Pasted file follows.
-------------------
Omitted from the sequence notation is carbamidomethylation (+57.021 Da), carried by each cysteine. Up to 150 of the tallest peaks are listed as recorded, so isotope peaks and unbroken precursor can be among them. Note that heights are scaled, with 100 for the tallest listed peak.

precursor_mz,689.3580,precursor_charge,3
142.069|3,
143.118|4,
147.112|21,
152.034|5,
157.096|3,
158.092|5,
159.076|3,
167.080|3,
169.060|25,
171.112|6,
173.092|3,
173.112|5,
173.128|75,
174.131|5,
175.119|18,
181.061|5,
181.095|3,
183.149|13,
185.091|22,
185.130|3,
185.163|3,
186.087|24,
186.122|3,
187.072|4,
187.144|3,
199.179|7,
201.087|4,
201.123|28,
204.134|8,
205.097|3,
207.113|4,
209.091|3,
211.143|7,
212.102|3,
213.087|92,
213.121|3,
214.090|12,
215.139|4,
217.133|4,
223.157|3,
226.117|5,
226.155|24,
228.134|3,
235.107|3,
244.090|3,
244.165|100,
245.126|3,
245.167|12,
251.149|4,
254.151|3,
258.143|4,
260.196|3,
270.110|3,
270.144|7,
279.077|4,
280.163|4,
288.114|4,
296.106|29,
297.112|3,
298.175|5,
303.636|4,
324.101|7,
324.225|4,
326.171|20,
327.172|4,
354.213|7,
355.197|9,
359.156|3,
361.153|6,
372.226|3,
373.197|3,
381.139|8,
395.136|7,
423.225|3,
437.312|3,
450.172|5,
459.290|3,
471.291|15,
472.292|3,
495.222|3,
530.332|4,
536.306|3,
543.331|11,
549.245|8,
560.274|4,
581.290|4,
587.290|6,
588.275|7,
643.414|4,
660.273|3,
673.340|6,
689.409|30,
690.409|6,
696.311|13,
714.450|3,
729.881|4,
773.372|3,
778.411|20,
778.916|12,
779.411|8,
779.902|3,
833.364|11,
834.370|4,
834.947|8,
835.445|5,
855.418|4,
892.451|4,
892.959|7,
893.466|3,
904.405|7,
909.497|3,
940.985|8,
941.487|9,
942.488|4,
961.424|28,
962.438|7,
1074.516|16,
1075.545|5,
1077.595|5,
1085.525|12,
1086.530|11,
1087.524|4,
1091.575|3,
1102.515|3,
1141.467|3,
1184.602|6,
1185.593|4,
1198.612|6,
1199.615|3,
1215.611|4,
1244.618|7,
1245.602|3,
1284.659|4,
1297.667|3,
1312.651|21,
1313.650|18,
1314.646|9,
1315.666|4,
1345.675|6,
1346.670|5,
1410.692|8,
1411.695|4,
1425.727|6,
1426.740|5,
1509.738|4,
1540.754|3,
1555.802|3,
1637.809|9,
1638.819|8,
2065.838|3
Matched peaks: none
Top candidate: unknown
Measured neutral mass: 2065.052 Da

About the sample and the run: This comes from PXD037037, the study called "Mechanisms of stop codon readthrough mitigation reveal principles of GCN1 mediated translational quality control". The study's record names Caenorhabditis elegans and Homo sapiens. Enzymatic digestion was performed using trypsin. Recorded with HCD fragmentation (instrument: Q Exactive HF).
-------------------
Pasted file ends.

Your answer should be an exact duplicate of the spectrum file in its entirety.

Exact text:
Omitted from the sequence notation is carbamidomethylation (+57.021 Da), carried by each cysteine. Up to 150 of the tallest peaks are listed as recorded, so isotope peaks and unbroken precursor can be among them. Note that heights are scaled, with 100 for the tallest listed peak.

precursor_mz,689.3580,precursor_charge,3
142.069|3,
143.118|4,
147.112|21,
152.034|5,
157.096|3,
158.092|5,
159.076|3,
167.080|3,
169.060|25,
171.112|6,
173.092|3,
173.112|5,
173.128|75,
174.131|5,
175.119|18,
181.061|5,
181.095|3,
183.149|13,
185.091|22,
185.130|3,
185.163|3,
186.087|24,
186.122|3,
187.072|4,
187.144|3,
199.179|7,
201.087|4,
201.123|28,
204.134|8,
205.097|3,
207.113|4,
209.091|3,
211.143|7,
212.102|3,
213.087|92,
213.121|3,
214.090|12,
215.139|4,
217.133|4,
223.157|3,
226.117|5,
226.155|24,
228.134|3,
235.107|3,
244.090|3,
244.165|100,
245.126|3,
245.167|12,
251.149|4,
254.151|3,
258.143|4,
260.196|3,
270.110|3,
270.144|7,
279.077|4,
280.163|4,
288.114|4,
296.106|29,
297.112|3,
298.175|5,
303.636|4,
324.101|7,
324.225|4,
326.171|20,
327.172|4,
354.213|7,
355.197|9,
359.156|3,
361.153|6,
372.226|3,
373.197|3,
381.139|8,
395.136|7,
423.225|3,
437.312|3,
450.172|5,
459.290|3,
471.291|15,
472.292|3,
495.222|3,
530.332|4,
536.306|3,
543.331|11,
549.245|8,
560.274|4,
581.290|4,
587.290|6,
588.275|7,
643.414|4,
660.273|3,
673.340|6,
689.409|30,
690.409|6,
696.311|13,
714.450|3,
729.881|4,
773.372|3,
778.411|20,
778.916|12,
779.411|8,
779.902|3,
833.364|11,
834.370|4,
834.947|8,
835.445|5,
855.418|4,
892.451|4,
892.959|7,
893.466|3,
904.405|7,
909.497|3,
940.985|8,
941.487|9,
942.488|4,
961.424|28,
962.438|7,
1074.516|16,
1075.545|5,
1077.595|5,
1085.525|12,
1086.530|11,
1087.524|4,
1091.575|3,
1102.515|3,
1141.467|3,
1184.602|6,
1185.593|4,
1198.612|6,
1199.615|3,
1215.611|4,
1244.618|7,
1245.602|3,
1284.659|4,
1297.667|3,
1312.651|21,
1313.650|18,
1314.646|9,
1315.666|4,
1345.675|6,
1346.670|5,
1410.692|8,
1411.695|4,
1425.727|6,
1426.740|5,
1509.738|4,
1540.754|3,
1555.802|3,
1637.809|9,
1638.819|8,
2065.838|3
Matched peaks: none
Top candidate: unknown
Measured neutral mass: 2065.052 Da

About the sample and the run: This comes from PXD037037, the study called "Mechanisms of stop codon readthrough mitigation reveal principles of GCN1 mediated translational quality control". The study's record names Caenorhabditis elegans and Homo sapiens. Enzymatic digestion was performed using trypsin. Recorded with HCD fragmentation (instrument: Q Exactive HF).